Friday, August 12, 2011

Range, Concluded



I sold Range yesterday for $900. It was sad; I had a final rush of longing as I saw her chained and hoisted up onto the flatbed tow truck to take her away. But, it was time to go.

When I first wrote about Range, I said I just wanted her to run. So yeah the thing is she stopped running. The sequence:

Overheating: looks like I’m out of coolant

Hrm. No way to fill coolant because it keeps on leaking.

Wow, smoking engine. Can’t drive her like this.

Tow to Sherman Oaks Exclusive, a Range Rover specialist with a good reputation (that is well earned, as far as I can tell). Get the bad news: it’s probably either a head gasket or a radiator core. We’re looking at $1500-$4k of repairs.



Second opinion confirms this.

Magically, the coolant stops leaking (Sherman Oaks Exclusive flushed the coolant out and that seemed to help). She stops overheating. I entertain the idea that this’ll be Range’s final quirky victory: running for another 30,000 miles with the “Check Engine” light on but running fine.

Overheating again. Cue video at top of this post.

So, within 4 months of buying my first car I sell my first car. It’s hard to sell a semi-operable car, and I almost fall into a couple of traps of selling her for almost nothing, but in the end find a few willing buyers through CL who bid each other up to $900 and that’s what she goes for.

Let’s look at the numbers to put the whole thing in perspective. I bought Range for $3300 on April 2, 2011. I put $250 of work into her in the first ten days, so let's add that to the tab. I sold her on August 10, 2011 for $900. I’ll imagine, then, that I paid $2650 to rent her for that period. That’s a period of about 17 weeks, so $156/week. That compares favorably to the $400 to $700 per week that I get on Orbitz to rent an SUV. So from that perspective, okay. It was a reasonable rental. Plus, I got to fall in love with my first car and acquaint myself with a kind of car – big, comfy, off-road capable, knockaround – that I like. It’s honestly not hard to view it this way and just kind of be like, you know: okay. If ish happens, this isn’t such bad ish.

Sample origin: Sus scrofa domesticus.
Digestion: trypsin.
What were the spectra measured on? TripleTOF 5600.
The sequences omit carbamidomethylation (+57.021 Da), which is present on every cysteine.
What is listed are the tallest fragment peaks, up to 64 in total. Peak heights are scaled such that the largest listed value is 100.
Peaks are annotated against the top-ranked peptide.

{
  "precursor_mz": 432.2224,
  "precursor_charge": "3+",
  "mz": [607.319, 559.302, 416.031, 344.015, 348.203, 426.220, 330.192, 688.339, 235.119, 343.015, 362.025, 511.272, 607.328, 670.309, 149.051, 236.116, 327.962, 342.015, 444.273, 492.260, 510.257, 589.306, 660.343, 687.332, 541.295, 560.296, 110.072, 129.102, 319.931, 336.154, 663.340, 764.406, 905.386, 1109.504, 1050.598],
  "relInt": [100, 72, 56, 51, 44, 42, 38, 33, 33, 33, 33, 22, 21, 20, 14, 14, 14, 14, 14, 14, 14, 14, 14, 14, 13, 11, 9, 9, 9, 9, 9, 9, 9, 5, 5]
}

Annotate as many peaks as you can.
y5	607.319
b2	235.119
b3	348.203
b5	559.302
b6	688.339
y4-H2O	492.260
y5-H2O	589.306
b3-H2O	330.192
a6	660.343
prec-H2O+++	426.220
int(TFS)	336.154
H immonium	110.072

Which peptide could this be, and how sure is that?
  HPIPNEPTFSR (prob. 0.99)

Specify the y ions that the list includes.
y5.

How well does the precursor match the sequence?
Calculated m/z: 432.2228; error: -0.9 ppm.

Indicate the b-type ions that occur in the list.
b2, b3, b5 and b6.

That said, I now no longer really have the liquidity to buy a car, and there’s another wrinkle I feel I should mention. I bought Range for way too much. This was a thing I discovered rudely when I had to price her for resale. This rankles and is complicated, because I bought her from friends whom I’m pretty sure thought – and still think, probably – that they did me a favor. But, here are 3 commonly used sites’ valuations of a 1993 LWB County Range Rover in better condition than Range when I bought her; I don’t mean better condition anticipating all these problems, I mean even assuming that none of these major issues arose:

Site
Sale/Trade-In
Dealer
Nada.com
$1225 (average trade-in)
$3225 (clean retail)
Kelley Blue Book
$1750 (private party sale, good condition)

Edmunds
$928 (private party sale, average condition)
$1977
Averages
$1301
$2601


Now, in an important way this is all my fault. I should have checked these numbers more carefully before the sale. I certainly should have had an independent mechanic look at the car (as my uncle over and over recommended), which could’ve saved me all this. But it does, well it sucks that someone whom I thought was looking out for me actually sold me a car for more than two times its sale/trade-in value, and 27% over what even a dealer would have sold me the same car for – actually, what a dealer would have charged me for a slightly cleaner/better condition version of the same car. My bad. My bad my bad. But man; it’s so disappointing. And, as I said, all the more so because I’m sure this person still thinks they did me a favor, so I don’t know how or whether to broach this, or even if it’s worth it or what the purpose could be.



So, anyway. No more Range. Not a big deal – it’s not like anybody got hurt. But boy, did I let myself get burned on this one.

I still love you, Range, for what we could’ve had and so briefly did.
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